Opera Review: Cavalleria Rusticana/Pagliacci, City of Manchester Opera, Hope Mill Theatre, Manchester
For some reason, May 23 stuck in my mind. It was an important day, but I couldn’t remember why. At my age, this happens with frightening regularity. As I stroll towards Northern Soul Towers, I notice a large Polling Station sign on the door. Of course, it’s European Elections day and NS Towers is the Deansgate ward polling station. This means the OperaWatch trainee opera critics have the day off. I suspect many of them have not registered to vote, are too young, the Home Office has ‘mislaid’ their postal votes or they have been put off by the former’s hostile environment and fear of being deported for no good reason.
I vote (anti-Brexit Green, if you must know) and looked at the office diary. May 23 is also the opening night of Cavalleria Rusticana and Pagliacci at the ever-creative Hope Mill Theatre. The Mascagni/Leoncavallo double header has long been a favourite of opera-goers as well as this correspondent and is affectionately known as Cav/Pag. This production is by the City of Manchester Opera who came to my notice only recently. They are a company of 30 or so pro, semi-pro and amateur singers. I like that they are a multinational group including French, German, Italian, Spanish and Russian performers. A Euro-shaped opera troupe and, if ever we needed one, now is that time.
The bill opens with Cavalleria Rusticana. Set in a small Sicilian village at Easter, the story concerns the plight of the pious Santuzza (Lorna Rushton) whose marriage to Turiddu (Arron Long) is on the rocks since he’s been seen with the handsome Lola (Lynne Sellars), wife of local businessman, Alfio (George Hulbert). A right old Sicilian mess worthy of any episode of Montalbano. Santuzza confides her worries to mother-in-law Mamma Lucia (Claire Loftus), then finally, Alfio, who, in a fit of true blooded Mafioso revenge, stabs Turiddu to death in the orchard (ouch!). The performance is full of lyrical choral charm and dramatic arias. I was impressed by coherence of the chorus who sung beautifully, and by the commitment and vocal power of Lorna Rushton. Her Santuzza glued the opera together with her range and deeply felt pathos. A wonderful accomplishment.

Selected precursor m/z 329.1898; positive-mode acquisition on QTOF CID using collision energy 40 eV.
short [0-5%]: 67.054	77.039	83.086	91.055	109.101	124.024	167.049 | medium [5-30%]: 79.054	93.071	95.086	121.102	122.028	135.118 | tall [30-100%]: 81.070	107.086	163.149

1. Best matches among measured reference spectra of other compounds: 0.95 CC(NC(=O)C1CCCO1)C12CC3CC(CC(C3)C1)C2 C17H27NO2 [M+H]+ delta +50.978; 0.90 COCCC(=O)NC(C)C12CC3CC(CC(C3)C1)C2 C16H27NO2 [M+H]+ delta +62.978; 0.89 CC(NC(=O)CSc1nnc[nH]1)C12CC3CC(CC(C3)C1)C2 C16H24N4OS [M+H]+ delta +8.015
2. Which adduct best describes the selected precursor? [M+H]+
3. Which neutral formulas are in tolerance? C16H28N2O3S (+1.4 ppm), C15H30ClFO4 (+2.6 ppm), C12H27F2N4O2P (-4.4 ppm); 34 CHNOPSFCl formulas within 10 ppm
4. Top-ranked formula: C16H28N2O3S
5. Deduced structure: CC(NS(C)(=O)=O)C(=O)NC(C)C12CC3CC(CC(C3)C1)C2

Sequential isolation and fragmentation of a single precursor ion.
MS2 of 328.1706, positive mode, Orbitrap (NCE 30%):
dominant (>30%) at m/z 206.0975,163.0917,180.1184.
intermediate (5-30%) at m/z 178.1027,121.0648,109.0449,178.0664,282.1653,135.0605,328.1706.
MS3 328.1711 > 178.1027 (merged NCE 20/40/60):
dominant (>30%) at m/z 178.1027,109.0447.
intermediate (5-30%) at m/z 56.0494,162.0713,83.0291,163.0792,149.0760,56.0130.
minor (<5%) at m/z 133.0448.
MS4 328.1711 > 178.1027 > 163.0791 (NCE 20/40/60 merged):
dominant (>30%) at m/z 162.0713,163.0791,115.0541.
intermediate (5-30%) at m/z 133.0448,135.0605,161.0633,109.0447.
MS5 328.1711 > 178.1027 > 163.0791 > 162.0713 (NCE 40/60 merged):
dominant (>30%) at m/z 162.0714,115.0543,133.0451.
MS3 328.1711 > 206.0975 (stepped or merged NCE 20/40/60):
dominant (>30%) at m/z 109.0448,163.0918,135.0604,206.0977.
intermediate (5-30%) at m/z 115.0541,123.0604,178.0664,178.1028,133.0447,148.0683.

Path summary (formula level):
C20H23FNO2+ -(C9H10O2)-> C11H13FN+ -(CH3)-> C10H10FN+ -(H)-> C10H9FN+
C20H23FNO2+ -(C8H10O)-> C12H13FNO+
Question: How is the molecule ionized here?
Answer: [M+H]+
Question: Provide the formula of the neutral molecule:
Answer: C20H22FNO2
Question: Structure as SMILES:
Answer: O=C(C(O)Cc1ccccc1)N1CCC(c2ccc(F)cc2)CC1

After the interval, the mood is lightened by the arrival of a small group of traveling players performing Pagliacci. The character has long been the role model for the tragic clown. Canio (Ben Sweeney) plays Pagliacci in this play within a play. He is in love with Nedda (Sarah Williamson), who is also the target d’amour of Tonio (David Palmer), a 19th century Italian Weinstein.
If this wasn’t enough to put a tragic spanner in our comic works, Nedda is in love with Silvio (Jordan Harding-Pointon). Nedda and Silvio, after a tender duet, agree to elope after the evening performance in the village square. Canio is told of her love for another by a jealous Tonio. Canio/Pagliacci in true operatic style, stabs both Nedda and Silvio. Sweeney’s performance of the iconic “Vesti la giubba” was outstanding. I was taken by Williamson’s Nedda, her vulnerability, tenderness and strength were all rolled into one with a cultured voice. David Brothers impressed as the sympathetic Beppe.
I thoroughly enjoyed my evening and I hope to see more of the City of Manchester Opera. Pagliacci finishes with the prophetic line: “the comedy is finished”, but having seen the results of the election, I suspect it isn’t.
By Robert Hamilton, Opera Correspondent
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